While the City of Vancouver dithers about reducing speeds to 30 km/h in their neighbourhoods, the City of Montreal just gets it done, and they are reducing speed on their arterial roads too. Montreal is not just doing lip service to Vision Zero, the concept that no serious injuries or deaths should result on city roads. They identified reducing speed limits as essential, especially where pedestrians and cyclists used the street.
In Vancouver we don’t talk about Vision Zero officially, as the previous Vision controlled council did not like the term for their own political reasons. It’s time for this Council to take control and bring the right term back.
It has been proven internationally that the one way to save lives on roads is to lower speed limits. That increases the survivability of a crash for a pedestrian and cyclist, and also allows for more reaction time for the driver. It is also more sustainable to travel at slower speeds, and allows the streets to function in a sociable way for residents walking and cycling, instead of just facilitating fast vehicular traffic.
As the CBC reports some of Montreal’s boroughs have already adopted speed limits of 30 km/h in neighbourhoods and 40 km/h on arterial roads. Listen to the messaging from the Mayor of Montreal, who says that not only is it important to methodically implement slower speed limits for enhanced street use and livability, but that those limits need to be lowered quickly. They are serious about reducing injuries and saving lives.
Montreal’s Vision Zero plan is direct and to the point. Besides reducing speeds, they are banning heavy trucks from some of the street network, improving safety around schools, and improving crosswalk visibility. I have already written about the City of London banning certain trucks and requiring sideguards on others. London realized that one kind of truck was in three years responsible for 70 percent of that city’s cycling deaths. Those trucks are now completely banned from the inner core of London.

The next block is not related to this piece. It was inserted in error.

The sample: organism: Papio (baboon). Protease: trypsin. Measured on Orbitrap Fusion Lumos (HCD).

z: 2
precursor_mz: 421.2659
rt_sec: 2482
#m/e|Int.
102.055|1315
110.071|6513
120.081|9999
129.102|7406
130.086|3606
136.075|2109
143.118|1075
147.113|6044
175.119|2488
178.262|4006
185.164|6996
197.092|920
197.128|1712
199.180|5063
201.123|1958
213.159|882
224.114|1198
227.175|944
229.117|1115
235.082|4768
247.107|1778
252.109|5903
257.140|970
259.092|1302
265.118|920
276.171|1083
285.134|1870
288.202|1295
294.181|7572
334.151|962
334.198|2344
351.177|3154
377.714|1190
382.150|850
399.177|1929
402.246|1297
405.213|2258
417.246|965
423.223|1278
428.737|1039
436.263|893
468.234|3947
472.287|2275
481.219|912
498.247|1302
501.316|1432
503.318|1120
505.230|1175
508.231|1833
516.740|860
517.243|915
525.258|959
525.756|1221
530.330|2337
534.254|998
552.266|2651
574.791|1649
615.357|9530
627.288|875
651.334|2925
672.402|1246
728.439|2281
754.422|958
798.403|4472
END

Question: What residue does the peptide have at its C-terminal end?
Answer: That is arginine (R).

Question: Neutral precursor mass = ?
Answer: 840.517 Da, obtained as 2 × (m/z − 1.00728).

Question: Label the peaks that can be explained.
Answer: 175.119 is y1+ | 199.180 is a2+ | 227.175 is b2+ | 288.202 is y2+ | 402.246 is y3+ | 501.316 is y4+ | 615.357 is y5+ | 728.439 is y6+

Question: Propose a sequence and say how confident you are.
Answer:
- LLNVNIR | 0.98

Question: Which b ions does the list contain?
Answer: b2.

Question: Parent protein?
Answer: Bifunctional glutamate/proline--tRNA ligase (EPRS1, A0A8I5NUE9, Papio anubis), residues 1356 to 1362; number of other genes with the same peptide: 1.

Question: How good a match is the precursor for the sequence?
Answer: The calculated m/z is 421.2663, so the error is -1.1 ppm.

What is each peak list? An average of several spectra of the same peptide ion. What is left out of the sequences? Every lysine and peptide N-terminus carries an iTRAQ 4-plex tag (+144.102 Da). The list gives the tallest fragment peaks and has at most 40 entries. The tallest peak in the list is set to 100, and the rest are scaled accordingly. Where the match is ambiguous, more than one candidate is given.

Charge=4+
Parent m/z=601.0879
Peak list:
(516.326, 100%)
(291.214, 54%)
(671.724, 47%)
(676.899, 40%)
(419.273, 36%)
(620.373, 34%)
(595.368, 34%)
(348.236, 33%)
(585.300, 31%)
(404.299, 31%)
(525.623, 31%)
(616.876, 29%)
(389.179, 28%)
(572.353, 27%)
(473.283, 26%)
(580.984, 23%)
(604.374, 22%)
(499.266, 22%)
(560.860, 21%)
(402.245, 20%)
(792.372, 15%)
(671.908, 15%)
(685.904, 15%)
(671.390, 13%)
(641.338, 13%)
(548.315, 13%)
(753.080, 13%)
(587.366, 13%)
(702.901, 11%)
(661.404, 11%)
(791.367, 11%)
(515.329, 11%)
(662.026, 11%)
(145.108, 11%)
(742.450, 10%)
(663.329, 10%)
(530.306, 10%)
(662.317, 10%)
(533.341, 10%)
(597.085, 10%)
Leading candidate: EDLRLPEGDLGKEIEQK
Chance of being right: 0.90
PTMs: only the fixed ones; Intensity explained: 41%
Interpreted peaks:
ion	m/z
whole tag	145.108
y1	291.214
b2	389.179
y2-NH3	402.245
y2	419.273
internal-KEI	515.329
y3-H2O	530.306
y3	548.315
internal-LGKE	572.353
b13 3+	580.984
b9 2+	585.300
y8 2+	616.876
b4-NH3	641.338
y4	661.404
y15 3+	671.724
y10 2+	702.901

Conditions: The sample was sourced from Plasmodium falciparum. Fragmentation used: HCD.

The City of Montreal has buy-in from the public health department, Quebec’s automobile insurance board and both the Federal and Provincial Ministries of Transport. Montreal has also led a fulsome public process engaging with citizens and over thirty different groups, including the trucking industry.
Montreal mayor Valerie Plante inclusively invited all Montrealers to sign a Vision Zero commitment to slow down and save lives. As Mayor Plante directly states:“This open and evolving approach that we are embarking on today will begin with our efforts to bring about a paradigm shift in road safety and mobility choices.”
Meanwhile back in Vancouver plodding progress is being made at identifying a neighbourhood for a test pilot of 30 km/h speeds, and bringing the matter up at the next Union of B.C. Municipalities meeting. You can take a look at the Council motion here.
So far in 2019 one pedestrian a month is losing their life on Vancouver Streets. We must do better and be more aggressive at addressing this problem. Vancouver, it is time to be like Montreal. Let’s call it Vision Zero, and let’s get serious about saving lives.